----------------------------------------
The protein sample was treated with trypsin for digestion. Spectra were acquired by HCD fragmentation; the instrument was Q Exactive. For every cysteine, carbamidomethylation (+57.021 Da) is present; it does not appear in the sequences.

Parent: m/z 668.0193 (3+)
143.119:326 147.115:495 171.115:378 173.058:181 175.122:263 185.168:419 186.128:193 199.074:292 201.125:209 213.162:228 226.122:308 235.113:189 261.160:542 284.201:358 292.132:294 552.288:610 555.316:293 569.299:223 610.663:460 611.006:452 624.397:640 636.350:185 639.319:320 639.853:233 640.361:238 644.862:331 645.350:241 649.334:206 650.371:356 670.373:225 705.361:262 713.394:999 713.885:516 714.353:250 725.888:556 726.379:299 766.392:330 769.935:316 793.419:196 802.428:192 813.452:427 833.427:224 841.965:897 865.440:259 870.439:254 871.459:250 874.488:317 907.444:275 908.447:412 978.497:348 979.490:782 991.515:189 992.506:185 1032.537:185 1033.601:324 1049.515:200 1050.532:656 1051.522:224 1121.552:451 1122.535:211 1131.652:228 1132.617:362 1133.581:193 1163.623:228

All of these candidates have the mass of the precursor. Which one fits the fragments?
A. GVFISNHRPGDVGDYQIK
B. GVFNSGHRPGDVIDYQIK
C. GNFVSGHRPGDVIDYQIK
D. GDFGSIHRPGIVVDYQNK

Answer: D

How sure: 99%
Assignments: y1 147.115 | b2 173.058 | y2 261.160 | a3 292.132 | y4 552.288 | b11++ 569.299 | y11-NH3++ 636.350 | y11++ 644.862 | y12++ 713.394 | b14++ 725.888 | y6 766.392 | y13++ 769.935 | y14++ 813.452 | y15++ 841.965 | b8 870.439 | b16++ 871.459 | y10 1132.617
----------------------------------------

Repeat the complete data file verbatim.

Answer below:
The protein sample was treated with trypsin for digestion. Spectra were acquired by HCD fragmentation; the instrument was Q Exactive. For every cysteine, carbamidomethylation (+57.021 Da) is present; it does not appear in the sequences.

Parent: m/z 668.0193 (3+)
143.119:326 147.115:495 171.115:378 173.058:181 175.122:263 185.168:419 186.128:193 199.074:292 201.125:209 213.162:228 226.122:308 235.113:189 261.160:542 284.201:358 292.132:294 552.288:610 555.316:293 569.299:223 610.663:460 611.006:452 624.397:640 636.350:185 639.319:320 639.853:233 640.361:238 644.862:331 645.350:241 649.334:206 650.371:356 670.373:225 705.361:262 713.394:999 713.885:516 714.353:250 725.888:556 726.379:299 766.392:330 769.935:316 793.419:196 802.428:192 813.452:427 833.427:224 841.965:897 865.440:259 870.439:254 871.459:250 874.488:317 907.444:275 908.447:412 978.497:348 979.490:782 991.515:189 992.506:185 1032.537:185 1033.601:324 1049.515:200 1050.532:656 1051.522:224 1121.552:451 1122.535:211 1131.652:228 1132.617:362 1133.581:193 1163.623:228

All of these candidates have the mass of the precursor. Which one fits the fragments?
A. GVFISNHRPGDVGDYQIK
B. GVFNSGHRPGDVIDYQIK
C. GNFVSGHRPGDVIDYQIK
D. GDFGSIHRPGIVVDYQNK

Answer: D

How sure: 99%
Assignments: y1 147.115 | b2 173.058 | y2 261.160 | a3 292.132 | y4 552.288 | b11++ 569.299 | y11-NH3++ 636.350 | y11++ 644.862 | y12++ 713.394 | b14++ 725.888 | y6 766.392 | y13++ 769.935 | y14++ 813.452 | y15++ 841.965 | b8 870.439 | b16++ 871.459 | y10 1132.617